To take a 20 year look at how far Colorado wine has come, let’s simply consider a few things. For starters in 1993, roughly 30,000 gallons of Colorado wine was produced and Colorado wine producers owned an estimated .5% of the total market share in the state. Compare this to 2013 when nearly 335,000 gallons of wine was produced, and Colorado wine producers owned roughly 5.5% of the total market share. So over a 20 year period, wine production grew by 1,016% and at an average rate of 50% annually. Though, the greatest increases in production occurred between 2000-2010 while the greatest increases in total market shared gained was between 2005-2013. So as is for most industries, there are better years than others, but overall, the Colorado Wine industry is doing, well… rather stellar.

What the Future May Hold For the Colorado Wine Industry

Well if we attempt to make assumptions based on its history, the Colorado Wine industry will most likely continue to rise at a constant and steady pace for production, sales, and market share. Of course there is a point where it will begin to slow down, but that doesn’t appear to be any time soon. As Colorado wines become more refined, have higher quality and greater consistency, Wine producers in the state will receive greater attention not only locally, but nationally, and internationally.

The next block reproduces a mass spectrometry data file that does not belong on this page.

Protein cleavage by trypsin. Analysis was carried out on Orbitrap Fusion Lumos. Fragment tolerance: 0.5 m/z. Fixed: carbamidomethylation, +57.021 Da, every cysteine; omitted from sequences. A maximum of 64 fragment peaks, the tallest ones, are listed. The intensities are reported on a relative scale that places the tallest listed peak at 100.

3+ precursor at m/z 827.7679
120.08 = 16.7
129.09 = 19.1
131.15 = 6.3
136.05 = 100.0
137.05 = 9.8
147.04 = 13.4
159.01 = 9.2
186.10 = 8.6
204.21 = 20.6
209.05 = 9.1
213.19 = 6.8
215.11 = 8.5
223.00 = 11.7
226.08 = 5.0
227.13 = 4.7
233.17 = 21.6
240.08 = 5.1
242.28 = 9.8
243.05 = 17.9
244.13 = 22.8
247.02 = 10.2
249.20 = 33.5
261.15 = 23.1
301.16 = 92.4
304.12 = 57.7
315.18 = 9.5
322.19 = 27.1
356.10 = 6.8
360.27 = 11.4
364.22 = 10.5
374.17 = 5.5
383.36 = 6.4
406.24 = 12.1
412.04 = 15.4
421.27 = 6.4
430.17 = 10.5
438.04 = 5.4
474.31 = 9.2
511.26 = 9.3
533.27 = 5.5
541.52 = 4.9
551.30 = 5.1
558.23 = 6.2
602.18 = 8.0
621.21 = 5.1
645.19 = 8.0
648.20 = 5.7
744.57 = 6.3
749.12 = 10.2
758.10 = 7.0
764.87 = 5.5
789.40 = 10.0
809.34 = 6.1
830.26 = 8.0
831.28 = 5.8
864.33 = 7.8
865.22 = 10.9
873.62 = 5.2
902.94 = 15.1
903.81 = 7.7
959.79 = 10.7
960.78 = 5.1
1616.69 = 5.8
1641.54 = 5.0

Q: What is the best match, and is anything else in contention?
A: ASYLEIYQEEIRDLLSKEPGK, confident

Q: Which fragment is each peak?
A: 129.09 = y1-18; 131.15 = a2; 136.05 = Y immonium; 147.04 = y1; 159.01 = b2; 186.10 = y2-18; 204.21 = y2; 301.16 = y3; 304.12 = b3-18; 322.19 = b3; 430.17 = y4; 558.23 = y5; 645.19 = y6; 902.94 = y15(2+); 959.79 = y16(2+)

The biggest issue the industry faces is simply that most people are unaware that Colorado produces wine. This is even the case for Colorado locals, as often they are surprised to hear of all the vineyards the state has. There is no doubt that Colorado wine is unique, and as time passes; more people will undoubtedly realize this as well. But if you ever come across a bottle yourself, give it a try, there is little doubt you will be pleasantly surprised.